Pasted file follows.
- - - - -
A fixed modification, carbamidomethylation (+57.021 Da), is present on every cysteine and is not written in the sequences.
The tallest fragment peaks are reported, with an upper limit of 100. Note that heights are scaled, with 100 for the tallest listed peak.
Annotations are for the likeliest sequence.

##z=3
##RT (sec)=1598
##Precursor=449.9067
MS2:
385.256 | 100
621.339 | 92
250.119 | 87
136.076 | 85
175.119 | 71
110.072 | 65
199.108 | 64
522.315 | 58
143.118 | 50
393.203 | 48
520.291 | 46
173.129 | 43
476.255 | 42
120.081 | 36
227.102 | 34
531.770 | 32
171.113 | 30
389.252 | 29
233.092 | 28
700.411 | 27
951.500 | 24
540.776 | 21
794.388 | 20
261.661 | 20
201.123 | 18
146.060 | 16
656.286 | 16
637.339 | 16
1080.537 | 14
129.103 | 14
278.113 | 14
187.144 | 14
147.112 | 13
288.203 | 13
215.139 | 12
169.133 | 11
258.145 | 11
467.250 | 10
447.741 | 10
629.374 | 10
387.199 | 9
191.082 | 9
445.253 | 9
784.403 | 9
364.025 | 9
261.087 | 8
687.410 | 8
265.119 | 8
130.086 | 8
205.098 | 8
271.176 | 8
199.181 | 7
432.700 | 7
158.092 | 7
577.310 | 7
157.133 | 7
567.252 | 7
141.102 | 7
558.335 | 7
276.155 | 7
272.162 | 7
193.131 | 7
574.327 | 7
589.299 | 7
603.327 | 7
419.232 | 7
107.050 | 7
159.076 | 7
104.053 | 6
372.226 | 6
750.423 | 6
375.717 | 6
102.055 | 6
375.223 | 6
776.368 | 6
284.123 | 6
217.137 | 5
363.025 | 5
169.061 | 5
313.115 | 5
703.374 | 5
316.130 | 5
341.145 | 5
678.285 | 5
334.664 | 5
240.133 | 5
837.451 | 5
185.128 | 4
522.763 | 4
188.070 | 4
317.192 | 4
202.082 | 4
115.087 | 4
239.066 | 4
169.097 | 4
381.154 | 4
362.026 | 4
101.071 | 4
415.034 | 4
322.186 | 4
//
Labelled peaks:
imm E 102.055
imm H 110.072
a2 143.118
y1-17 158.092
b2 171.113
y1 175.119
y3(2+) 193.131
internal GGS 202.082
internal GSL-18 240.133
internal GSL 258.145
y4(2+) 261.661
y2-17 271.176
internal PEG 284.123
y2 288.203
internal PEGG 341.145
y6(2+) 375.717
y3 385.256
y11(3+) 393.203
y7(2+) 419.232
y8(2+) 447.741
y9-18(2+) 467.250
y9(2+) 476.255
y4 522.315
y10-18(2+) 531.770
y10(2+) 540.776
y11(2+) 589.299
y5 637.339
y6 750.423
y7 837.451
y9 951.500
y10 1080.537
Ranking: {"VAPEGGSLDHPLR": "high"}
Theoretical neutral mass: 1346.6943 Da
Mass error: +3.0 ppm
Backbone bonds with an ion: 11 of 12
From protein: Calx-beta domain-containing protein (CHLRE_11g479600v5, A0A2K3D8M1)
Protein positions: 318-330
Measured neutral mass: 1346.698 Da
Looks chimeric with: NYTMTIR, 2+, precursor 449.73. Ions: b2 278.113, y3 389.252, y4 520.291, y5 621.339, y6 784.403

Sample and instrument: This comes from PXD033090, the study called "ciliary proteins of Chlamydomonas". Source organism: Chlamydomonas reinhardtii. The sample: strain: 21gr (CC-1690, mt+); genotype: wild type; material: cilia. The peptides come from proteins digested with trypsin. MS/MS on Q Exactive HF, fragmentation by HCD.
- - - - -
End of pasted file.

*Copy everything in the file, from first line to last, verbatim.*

A fixed modification, carbamidomethylation (+57.021 Da), is present on every cysteine and is not written in the sequences.
The tallest fragment peaks are reported, with an upper limit of 100. Note that heights are scaled, with 100 for the tallest listed peak.
Annotations are for the likeliest sequence.

##z=3
##RT (sec)=1598
##Precursor=449.9067
MS2:
385.256 | 100
621.339 | 92
250.119 | 87
136.076 | 85
175.119 | 71
110.072 | 65
199.108 | 64
522.315 | 58
143.118 | 50
393.203 | 48
520.291 | 46
173.129 | 43
476.255 | 42
120.081 | 36
227.102 | 34
531.770 | 32
171.113 | 30
389.252 | 29
233.092 | 28
700.411 | 27
951.500 | 24
540.776 | 21
794.388 | 20
261.661 | 20
201.123 | 18
146.060 | 16
656.286 | 16
637.339 | 16
1080.537 | 14
129.103 | 14
278.113 | 14
187.144 | 14
147.112 | 13
288.203 | 13
215.139 | 12
169.133 | 11
258.145 | 11
467.250 | 10
447.741 | 10
629.374 | 10
387.199 | 9
191.082 | 9
445.253 | 9
784.403 | 9
364.025 | 9
261.087 | 8
687.410 | 8
265.119 | 8
130.086 | 8
205.098 | 8
271.176 | 8
199.181 | 7
432.700 | 7
158.092 | 7
577.310 | 7
157.133 | 7
567.252 | 7
141.102 | 7
558.335 | 7
276.155 | 7
272.162 | 7
193.131 | 7
574.327 | 7
589.299 | 7
603.327 | 7
419.232 | 7
107.050 | 7
159.076 | 7
104.053 | 6
372.226 | 6
750.423 | 6
375.717 | 6
102.055 | 6
375.223 | 6
776.368 | 6
284.123 | 6
217.137 | 5
363.025 | 5
169.061 | 5
313.115 | 5
703.374 | 5
316.130 | 5
341.145 | 5
678.285 | 5
334.664 | 5
240.133 | 5
837.451 | 5
185.128 | 4
522.763 | 4
188.070 | 4
317.192 | 4
202.082 | 4
115.087 | 4
239.066 | 4
169.097 | 4
381.154 | 4
362.026 | 4
101.071 | 4
415.034 | 4
322.186 | 4
//
Labelled peaks:
imm E 102.055
imm H 110.072
a2 143.118
y1-17 158.092
b2 171.113
y1 175.119
y3(2+) 193.131
internal GGS 202.082
internal GSL-18 240.133
internal GSL 258.145
y4(2+) 261.661
y2-17 271.176
internal PEG 284.123
y2 288.203
internal PEGG 341.145
y6(2+) 375.717
y3 385.256
y11(3+) 393.203
y7(2+) 419.232
y8(2+) 447.741
y9-18(2+) 467.250
y9(2+) 476.255
y4 522.315
y10-18(2+) 531.770
y10(2+) 540.776
y11(2+) 589.299
y5 637.339
y6 750.423
y7 837.451
y9 951.500
y10 1080.537
Ranking: {"VAPEGGSLDHPLR": "high"}
Theoretical neutral mass: 1346.6943 Da
Mass error: +3.0 ppm
Backbone bonds with an ion: 11 of 12
From protein: Calx-beta domain-containing protein (CHLRE_11g479600v5, A0A2K3D8M1)
Protein positions: 318-330
Measured neutral mass: 1346.698 Da
Looks chimeric with: NYTMTIR, 2+, precursor 449.73. Ions: b2 278.113, y3 389.252, y4 520.291, y5 621.339, y6 784.403

Sample and instrument: This comes from PXD033090, the study called "ciliary proteins of Chlamydomonas". Source organism: Chlamydomonas reinhardtii. The sample: strain: 21gr (CC-1690, mt+); genotype: wild type; material: cilia. The peptides come from proteins digested with trypsin. MS/MS on Q Exactive HF, fragmentation by HCD.